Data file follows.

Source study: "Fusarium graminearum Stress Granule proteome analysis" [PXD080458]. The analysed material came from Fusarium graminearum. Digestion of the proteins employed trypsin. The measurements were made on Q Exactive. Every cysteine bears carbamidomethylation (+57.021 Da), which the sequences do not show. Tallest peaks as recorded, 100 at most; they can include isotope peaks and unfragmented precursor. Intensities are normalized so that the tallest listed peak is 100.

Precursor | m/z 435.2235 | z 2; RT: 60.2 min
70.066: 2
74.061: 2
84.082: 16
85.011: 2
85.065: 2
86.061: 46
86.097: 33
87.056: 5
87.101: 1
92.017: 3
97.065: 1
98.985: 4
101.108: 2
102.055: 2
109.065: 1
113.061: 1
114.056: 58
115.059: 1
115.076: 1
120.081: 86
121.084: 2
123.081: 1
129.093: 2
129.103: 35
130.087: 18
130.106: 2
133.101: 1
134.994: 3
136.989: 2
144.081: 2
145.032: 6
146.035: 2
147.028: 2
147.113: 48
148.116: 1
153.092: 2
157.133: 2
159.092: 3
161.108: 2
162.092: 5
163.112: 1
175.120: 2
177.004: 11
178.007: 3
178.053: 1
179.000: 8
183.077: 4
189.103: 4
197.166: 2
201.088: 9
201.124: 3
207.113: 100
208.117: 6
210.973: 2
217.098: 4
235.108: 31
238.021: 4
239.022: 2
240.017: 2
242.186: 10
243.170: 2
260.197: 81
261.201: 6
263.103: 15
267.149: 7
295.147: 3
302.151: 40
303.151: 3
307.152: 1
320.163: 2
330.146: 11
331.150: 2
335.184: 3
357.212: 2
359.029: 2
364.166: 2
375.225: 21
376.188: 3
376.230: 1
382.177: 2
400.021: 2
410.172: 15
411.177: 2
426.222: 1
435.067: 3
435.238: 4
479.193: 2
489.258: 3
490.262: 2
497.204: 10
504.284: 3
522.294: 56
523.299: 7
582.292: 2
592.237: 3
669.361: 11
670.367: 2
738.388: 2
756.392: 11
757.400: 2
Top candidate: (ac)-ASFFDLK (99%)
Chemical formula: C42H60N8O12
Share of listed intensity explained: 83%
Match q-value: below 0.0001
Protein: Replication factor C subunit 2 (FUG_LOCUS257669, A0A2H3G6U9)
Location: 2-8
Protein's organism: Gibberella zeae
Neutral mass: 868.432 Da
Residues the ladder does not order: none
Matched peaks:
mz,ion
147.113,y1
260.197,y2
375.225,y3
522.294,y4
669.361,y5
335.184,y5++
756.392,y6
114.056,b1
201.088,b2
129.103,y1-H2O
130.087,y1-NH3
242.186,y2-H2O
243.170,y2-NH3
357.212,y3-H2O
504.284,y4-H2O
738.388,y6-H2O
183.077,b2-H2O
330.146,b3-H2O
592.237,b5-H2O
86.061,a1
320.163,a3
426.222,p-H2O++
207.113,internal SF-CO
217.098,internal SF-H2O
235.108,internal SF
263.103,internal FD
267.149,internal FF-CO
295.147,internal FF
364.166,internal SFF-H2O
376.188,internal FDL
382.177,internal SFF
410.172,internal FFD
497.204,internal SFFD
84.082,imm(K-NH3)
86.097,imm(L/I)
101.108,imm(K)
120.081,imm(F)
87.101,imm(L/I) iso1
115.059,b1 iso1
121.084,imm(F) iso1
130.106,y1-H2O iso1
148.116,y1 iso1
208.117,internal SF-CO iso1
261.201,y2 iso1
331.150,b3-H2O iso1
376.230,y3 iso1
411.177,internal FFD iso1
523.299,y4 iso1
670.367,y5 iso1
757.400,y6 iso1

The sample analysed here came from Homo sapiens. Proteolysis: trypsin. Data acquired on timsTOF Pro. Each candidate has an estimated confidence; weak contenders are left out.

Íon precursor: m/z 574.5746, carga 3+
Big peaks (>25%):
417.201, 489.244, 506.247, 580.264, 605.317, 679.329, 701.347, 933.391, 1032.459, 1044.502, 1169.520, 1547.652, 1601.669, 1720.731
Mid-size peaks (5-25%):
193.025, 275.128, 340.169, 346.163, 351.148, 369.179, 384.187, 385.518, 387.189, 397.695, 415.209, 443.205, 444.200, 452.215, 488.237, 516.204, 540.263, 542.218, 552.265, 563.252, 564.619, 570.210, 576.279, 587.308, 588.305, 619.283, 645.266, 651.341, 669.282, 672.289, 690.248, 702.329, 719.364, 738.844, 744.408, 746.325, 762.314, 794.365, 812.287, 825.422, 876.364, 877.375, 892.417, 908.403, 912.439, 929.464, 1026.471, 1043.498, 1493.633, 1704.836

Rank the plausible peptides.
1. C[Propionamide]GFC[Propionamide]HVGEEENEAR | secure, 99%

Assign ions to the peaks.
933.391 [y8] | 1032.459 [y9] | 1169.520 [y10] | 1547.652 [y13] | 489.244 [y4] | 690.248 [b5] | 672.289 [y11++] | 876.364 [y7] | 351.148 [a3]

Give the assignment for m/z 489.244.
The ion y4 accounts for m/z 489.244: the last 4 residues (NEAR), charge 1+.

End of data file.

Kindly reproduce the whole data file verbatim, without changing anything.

Source study: "Fusarium graminearum Stress Granule proteome analysis" [PXD080458]. The analysed material came from Fusarium graminearum. Digestion of the proteins employed trypsin. The measurements were made on Q Exactive. Every cysteine bears carbamidomethylation (+57.021 Da), which the sequences do not show. Tallest peaks as recorded, 100 at most; they can include isotope peaks and unfragmented precursor. Intensities are normalized so that the tallest listed peak is 100.

Precursor | m/z 435.2235 | z 2; RT: 60.2 min
70.066: 2
74.061: 2
84.082: 16
85.011: 2
85.065: 2
86.061: 46
86.097: 33
87.056: 5
87.101: 1
92.017: 3
97.065: 1
98.985: 4
101.108: 2
102.055: 2
109.065: 1
113.061: 1
114.056: 58
115.059: 1
115.076: 1
120.081: 86
121.084: 2
123.081: 1
129.093: 2
129.103: 35
130.087: 18
130.106: 2
133.101: 1
134.994: 3
136.989: 2
144.081: 2
145.032: 6
146.035: 2
147.028: 2
147.113: 48
148.116: 1
153.092: 2
157.133: 2
159.092: 3
161.108: 2
162.092: 5
163.112: 1
175.120: 2
177.004: 11
178.007: 3
178.053: 1
179.000: 8
183.077: 4
189.103: 4
197.166: 2
201.088: 9
201.124: 3
207.113: 100
208.117: 6
210.973: 2
217.098: 4
235.108: 31
238.021: 4
239.022: 2
240.017: 2
242.186: 10
243.170: 2
260.197: 81
261.201: 6
263.103: 15
267.149: 7
295.147: 3
302.151: 40
303.151: 3
307.152: 1
320.163: 2
330.146: 11
331.150: 2
335.184: 3
357.212: 2
359.029: 2
364.166: 2
375.225: 21
376.188: 3
376.230: 1
382.177: 2
400.021: 2
410.172: 15
411.177: 2
426.222: 1
435.067: 3
435.238: 4
479.193: 2
489.258: 3
490.262: 2
497.204: 10
504.284: 3
522.294: 56
523.299: 7
582.292: 2
592.237: 3
669.361: 11
670.367: 2
738.388: 2
756.392: 11
757.400: 2
Top candidate: (ac)-ASFFDLK (99%)
Chemical formula: C42H60N8O12
Share of listed intensity explained: 83%
Match q-value: below 0.0001
Protein: Replication factor C subunit 2 (FUG_LOCUS257669, A0A2H3G6U9)
Location: 2-8
Protein's organism: Gibberella zeae
Neutral mass: 868.432 Da
Residues the ladder does not order: none
Matched peaks:
mz,ion
147.113,y1
260.197,y2
375.225,y3
522.294,y4
669.361,y5
335.184,y5++
756.392,y6
114.056,b1
201.088,b2
129.103,y1-H2O
130.087,y1-NH3
242.186,y2-H2O
243.170,y2-NH3
357.212,y3-H2O
504.284,y4-H2O
738.388,y6-H2O
183.077,b2-H2O
330.146,b3-H2O
592.237,b5-H2O
86.061,a1
320.163,a3
426.222,p-H2O++
207.113,internal SF-CO
217.098,internal SF-H2O
235.108,internal SF
263.103,internal FD
267.149,internal FF-CO
295.147,internal FF
364.166,internal SFF-H2O
376.188,internal FDL
382.177,internal SFF
410.172,internal FFD
497.204,internal SFFD
84.082,imm(K-NH3)
86.097,imm(L/I)
101.108,imm(K)
120.081,imm(F)
87.101,imm(L/I) iso1
115.059,b1 iso1
121.084,imm(F) iso1
130.106,y1-H2O iso1
148.116,y1 iso1
208.117,internal SF-CO iso1
261.201,y2 iso1
331.150,b3-H2O iso1
376.230,y3 iso1
411.177,internal FFD iso1
523.299,y4 iso1
670.367,y5 iso1
757.400,y6 iso1

The sample analysed here came from Homo sapiens. Proteolysis: trypsin. Data acquired on timsTOF Pro. Each candidate has an estimated confidence; weak contenders are left out.

Íon precursor: m/z 574.5746, carga 3+
Big peaks (>25%):
417.201, 489.244, 506.247, 580.264, 605.317, 679.329, 701.347, 933.391, 1032.459, 1044.502, 1169.520, 1547.652, 1601.669, 1720.731
Mid-size peaks (5-25%):
193.025, 275.128, 340.169, 346.163, 351.148, 369.179, 384.187, 385.518, 387.189, 397.695, 415.209, 443.205, 444.200, 452.215, 488.237, 516.204, 540.263, 542.218, 552.265, 563.252, 564.619, 570.210, 576.279, 587.308, 588.305, 619.283, 645.266, 651.341, 669.282, 672.289, 690.248, 702.329, 719.364, 738.844, 744.408, 746.325, 762.314, 794.365, 812.287, 825.422, 876.364, 877.375, 892.417, 908.403, 912.439, 929.464, 1026.471, 1043.498, 1493.633, 1704.836

Rank the plausible peptides.
1. C[Propionamide]GFC[Propionamide]HVGEEENEAR | secure, 99%

Assign ions to the peaks.
933.391 [y8] | 1032.459 [y9] | 1169.520 [y10] | 1547.652 [y13] | 489.244 [y4] | 690.248 [b5] | 672.289 [y11++] | 876.364 [y7] | 351.148 [a3]

Give the assignment for m/z 489.244.
The ion y4 accounts for m/z 489.244: the last 4 residues (NEAR), charge 1+.